Here's how the Fronteras arrangement works. The Times will e-mail stories written by its English-language reporters to a company in Leon, Mexico. Employees there will translate the articles into Spanish, add some stories of their own about futbol, telenovelas, and Latin American politics, and lay out the paper. The company will then e-mail the product back to the Times, which will print and distribute it as a free tabloid.

"We are responding to an increasing call from advertisers to provide a way to reach this audience, which is growing dramatically in the East Bay, particularly in east Contra Costa County," Times publisher John Armstrong said. "Over the last two or three years, we tried to figure out a way to do this profitably."

The Times is just the latest paper to jump onto the Fronteras bandwagon. Universal Press Syndicate, which markets Fronteras, has been picking up contracts in midsize American cities as far north as Columbus, Ohio. Small papers that want to reach the growing Latino market but can't afford to reproduce an entire newsroom now have a mix of wire copy and translation resources that provide a semblance of local news at a fraction of the cost. "It's very different from Nuevo Mundo," Armstrong says of his new paper. "That was a community newspaper. This is not."

The timing of the Fronteras launch and the death of Nuevo Mundo has more than one observer raising the specter of journalism being outsourced. Ivan Roman, executive director of the National Association of Hispanic Journalists, released a statement that read in part, "The Mercury News decided to close Nuevo Mundo so it could cut costs and replace it with a paper that is produced in another country. ... The consequences are enormous for the Latino community and for journalism. It is critical for local news operations to have a presence in the communities they serve so they better understand the informational needs of those they cover." And Edward Colby wrote on the Web site of the Columbia Journalism Review, "It defies reason to think that news from afar will engender the same trust among readers that Nuevo Mundo had, or the bond with the local community forged by Viet Mercury. ... And outsourcing newspaper production -- which can only undermine journalistic credibility and alienate the local community -- is not the answer."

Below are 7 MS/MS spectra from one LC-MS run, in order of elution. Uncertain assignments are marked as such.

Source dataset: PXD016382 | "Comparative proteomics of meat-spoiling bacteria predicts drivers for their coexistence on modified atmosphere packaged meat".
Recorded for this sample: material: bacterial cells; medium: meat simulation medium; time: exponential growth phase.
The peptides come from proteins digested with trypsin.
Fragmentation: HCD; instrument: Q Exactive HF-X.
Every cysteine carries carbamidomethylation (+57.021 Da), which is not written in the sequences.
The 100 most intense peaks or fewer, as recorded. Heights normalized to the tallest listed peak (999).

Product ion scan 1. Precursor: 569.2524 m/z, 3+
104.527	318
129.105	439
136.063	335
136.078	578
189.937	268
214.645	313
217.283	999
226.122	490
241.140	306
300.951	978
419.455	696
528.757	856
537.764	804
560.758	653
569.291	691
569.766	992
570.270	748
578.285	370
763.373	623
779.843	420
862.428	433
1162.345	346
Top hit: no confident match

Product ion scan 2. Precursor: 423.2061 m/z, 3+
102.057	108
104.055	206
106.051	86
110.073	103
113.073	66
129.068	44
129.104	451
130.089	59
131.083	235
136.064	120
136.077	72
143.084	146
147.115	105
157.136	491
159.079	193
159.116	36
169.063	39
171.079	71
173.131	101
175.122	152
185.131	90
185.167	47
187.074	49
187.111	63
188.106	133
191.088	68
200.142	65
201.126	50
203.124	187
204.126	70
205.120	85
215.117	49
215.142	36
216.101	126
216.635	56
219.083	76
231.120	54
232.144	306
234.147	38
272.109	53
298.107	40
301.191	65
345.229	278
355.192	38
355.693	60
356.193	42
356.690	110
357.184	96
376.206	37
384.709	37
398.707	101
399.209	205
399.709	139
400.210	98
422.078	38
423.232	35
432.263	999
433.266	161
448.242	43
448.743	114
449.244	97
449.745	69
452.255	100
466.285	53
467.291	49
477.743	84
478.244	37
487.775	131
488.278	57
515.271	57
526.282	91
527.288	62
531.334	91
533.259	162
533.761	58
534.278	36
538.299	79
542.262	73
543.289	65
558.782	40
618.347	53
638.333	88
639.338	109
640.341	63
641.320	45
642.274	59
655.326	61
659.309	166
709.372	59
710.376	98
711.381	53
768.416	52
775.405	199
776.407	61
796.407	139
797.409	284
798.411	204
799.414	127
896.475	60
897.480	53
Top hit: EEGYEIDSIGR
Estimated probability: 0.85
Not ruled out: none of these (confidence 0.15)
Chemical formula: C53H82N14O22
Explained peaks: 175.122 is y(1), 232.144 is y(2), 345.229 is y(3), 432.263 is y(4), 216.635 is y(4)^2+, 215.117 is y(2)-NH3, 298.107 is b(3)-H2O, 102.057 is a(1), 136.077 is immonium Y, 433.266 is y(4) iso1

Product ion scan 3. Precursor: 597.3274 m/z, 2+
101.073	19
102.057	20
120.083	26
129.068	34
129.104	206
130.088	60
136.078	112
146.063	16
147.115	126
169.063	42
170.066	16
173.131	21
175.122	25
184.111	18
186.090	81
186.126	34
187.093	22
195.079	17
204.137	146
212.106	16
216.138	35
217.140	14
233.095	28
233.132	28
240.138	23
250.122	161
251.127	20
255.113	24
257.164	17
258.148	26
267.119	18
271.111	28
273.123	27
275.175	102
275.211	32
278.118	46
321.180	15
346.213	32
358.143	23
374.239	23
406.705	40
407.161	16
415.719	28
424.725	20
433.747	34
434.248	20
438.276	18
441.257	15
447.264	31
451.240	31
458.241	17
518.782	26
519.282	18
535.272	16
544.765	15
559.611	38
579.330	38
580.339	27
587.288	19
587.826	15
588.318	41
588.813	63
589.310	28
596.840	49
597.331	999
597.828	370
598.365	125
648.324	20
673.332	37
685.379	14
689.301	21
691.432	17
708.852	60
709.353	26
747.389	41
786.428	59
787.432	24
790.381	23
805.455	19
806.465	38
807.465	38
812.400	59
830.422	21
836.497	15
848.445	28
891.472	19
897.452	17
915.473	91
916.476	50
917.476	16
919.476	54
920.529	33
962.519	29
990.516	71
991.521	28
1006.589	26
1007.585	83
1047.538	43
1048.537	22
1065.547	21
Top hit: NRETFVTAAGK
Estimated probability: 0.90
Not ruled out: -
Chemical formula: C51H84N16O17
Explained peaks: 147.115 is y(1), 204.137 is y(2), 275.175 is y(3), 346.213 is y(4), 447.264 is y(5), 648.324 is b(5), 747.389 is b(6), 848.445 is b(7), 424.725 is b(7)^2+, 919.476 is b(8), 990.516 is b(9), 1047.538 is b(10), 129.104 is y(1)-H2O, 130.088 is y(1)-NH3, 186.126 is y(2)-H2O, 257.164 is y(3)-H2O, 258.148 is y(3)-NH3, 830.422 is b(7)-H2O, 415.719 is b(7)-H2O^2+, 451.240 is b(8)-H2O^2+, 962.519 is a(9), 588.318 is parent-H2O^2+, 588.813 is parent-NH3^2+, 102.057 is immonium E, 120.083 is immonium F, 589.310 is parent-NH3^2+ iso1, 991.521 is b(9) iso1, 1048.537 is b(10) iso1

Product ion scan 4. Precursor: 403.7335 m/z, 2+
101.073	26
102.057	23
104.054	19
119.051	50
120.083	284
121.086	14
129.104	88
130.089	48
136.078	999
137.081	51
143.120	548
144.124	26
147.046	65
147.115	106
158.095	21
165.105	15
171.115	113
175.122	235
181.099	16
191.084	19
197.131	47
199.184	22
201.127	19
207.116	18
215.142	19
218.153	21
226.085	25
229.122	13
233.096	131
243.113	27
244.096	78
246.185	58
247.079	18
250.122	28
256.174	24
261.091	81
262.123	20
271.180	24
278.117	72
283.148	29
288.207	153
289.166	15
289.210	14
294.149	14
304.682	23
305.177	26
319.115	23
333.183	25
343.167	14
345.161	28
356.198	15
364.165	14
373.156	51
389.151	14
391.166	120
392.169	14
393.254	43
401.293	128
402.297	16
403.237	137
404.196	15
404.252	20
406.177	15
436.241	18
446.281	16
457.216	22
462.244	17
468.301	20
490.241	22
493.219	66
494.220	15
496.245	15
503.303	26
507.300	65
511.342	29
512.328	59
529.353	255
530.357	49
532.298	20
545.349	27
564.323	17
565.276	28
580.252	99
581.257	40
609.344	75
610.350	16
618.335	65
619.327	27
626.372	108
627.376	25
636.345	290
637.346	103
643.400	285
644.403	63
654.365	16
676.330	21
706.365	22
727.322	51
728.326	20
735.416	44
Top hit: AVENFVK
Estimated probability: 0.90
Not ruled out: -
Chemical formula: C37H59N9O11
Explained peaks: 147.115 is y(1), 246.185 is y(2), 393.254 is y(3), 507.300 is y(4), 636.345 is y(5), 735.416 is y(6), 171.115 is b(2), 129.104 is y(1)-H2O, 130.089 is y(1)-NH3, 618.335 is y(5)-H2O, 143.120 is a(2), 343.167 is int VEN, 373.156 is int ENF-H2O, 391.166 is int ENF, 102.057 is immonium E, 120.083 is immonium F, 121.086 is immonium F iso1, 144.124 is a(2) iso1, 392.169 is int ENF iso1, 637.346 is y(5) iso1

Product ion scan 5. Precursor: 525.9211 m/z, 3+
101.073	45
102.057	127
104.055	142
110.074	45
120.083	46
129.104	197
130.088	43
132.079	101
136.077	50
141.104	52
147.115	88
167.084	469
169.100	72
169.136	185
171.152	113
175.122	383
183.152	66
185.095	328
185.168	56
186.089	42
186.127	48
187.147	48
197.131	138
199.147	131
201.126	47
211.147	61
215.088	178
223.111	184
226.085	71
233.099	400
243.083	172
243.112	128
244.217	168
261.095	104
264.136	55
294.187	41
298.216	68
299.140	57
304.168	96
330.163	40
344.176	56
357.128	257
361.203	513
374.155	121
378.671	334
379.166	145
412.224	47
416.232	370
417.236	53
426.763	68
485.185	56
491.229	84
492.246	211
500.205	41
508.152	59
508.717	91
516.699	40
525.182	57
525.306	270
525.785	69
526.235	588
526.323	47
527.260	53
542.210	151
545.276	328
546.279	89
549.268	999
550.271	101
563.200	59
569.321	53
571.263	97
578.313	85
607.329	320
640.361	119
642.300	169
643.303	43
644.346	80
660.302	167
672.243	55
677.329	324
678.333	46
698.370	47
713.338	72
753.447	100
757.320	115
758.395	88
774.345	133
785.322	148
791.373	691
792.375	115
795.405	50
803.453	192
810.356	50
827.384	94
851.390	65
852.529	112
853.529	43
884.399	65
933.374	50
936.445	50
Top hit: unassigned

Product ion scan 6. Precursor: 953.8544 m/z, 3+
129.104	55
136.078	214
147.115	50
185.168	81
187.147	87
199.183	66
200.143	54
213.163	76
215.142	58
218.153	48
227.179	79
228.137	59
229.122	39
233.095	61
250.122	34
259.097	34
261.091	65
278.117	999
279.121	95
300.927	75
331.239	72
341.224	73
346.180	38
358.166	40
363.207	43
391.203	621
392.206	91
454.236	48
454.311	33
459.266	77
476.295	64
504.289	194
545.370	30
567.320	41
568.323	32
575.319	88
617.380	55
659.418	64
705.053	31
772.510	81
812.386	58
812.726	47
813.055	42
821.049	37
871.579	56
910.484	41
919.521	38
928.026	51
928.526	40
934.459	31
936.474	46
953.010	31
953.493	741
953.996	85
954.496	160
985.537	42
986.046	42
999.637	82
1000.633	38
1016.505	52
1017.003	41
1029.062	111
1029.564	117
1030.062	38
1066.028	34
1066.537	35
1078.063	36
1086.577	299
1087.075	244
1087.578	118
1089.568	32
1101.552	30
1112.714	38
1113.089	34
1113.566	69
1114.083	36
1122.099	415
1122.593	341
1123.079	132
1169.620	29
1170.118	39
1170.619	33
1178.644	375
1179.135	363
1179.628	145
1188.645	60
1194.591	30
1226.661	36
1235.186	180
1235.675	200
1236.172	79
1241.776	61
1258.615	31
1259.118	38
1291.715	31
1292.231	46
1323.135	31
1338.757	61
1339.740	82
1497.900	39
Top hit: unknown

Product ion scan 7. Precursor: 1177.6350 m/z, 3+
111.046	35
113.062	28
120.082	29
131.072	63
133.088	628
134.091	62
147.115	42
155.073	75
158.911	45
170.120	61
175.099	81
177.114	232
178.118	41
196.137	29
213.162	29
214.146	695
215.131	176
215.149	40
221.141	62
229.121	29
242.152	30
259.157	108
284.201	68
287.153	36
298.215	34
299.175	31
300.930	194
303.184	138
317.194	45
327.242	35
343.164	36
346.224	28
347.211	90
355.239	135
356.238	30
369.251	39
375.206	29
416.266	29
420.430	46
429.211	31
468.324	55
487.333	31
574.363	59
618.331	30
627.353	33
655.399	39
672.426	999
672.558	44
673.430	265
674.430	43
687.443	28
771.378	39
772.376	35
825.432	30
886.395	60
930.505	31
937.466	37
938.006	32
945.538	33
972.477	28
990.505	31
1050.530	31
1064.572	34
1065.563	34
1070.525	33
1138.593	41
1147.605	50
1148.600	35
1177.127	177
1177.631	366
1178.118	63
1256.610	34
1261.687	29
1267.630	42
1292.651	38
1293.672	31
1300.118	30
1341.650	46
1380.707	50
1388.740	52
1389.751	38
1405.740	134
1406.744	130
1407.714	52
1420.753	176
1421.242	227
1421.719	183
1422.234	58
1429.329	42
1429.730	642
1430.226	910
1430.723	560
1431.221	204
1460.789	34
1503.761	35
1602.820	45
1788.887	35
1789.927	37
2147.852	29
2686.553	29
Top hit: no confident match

But perhaps there is no answer at all. Shoemaking and the textile industry fled the United States decades ago, and computer programming and customer service are following in their wake. Creative industries such as advertising, architecture, design, and journalism always seemed safe because they require a grasp of cultural nuance. But now, even these industries may be on their way across borders.

"In architecture, there are more companies that are outsourcing drafting," noted John Challenger, CEO of the human-resources consulting firm Challenger, Gray & Christmas. "A lot more graphic work is being outsourced overseas, both IT graphic and other graphic work. A lot of the big advertising companies are global, so I don't know how the supply chain works for them, but inevitably, pieces of their work is being outsourced. ... Once the work is electronic, the borders disappear."

Everything that can be farmed out to the Third World eventually will be. Even industries that depend on cultural fluency will find a way to outsource as much labor as they can -- or face bankruptcy. Today, it's just the newspaper. Tomorrow, Pixar.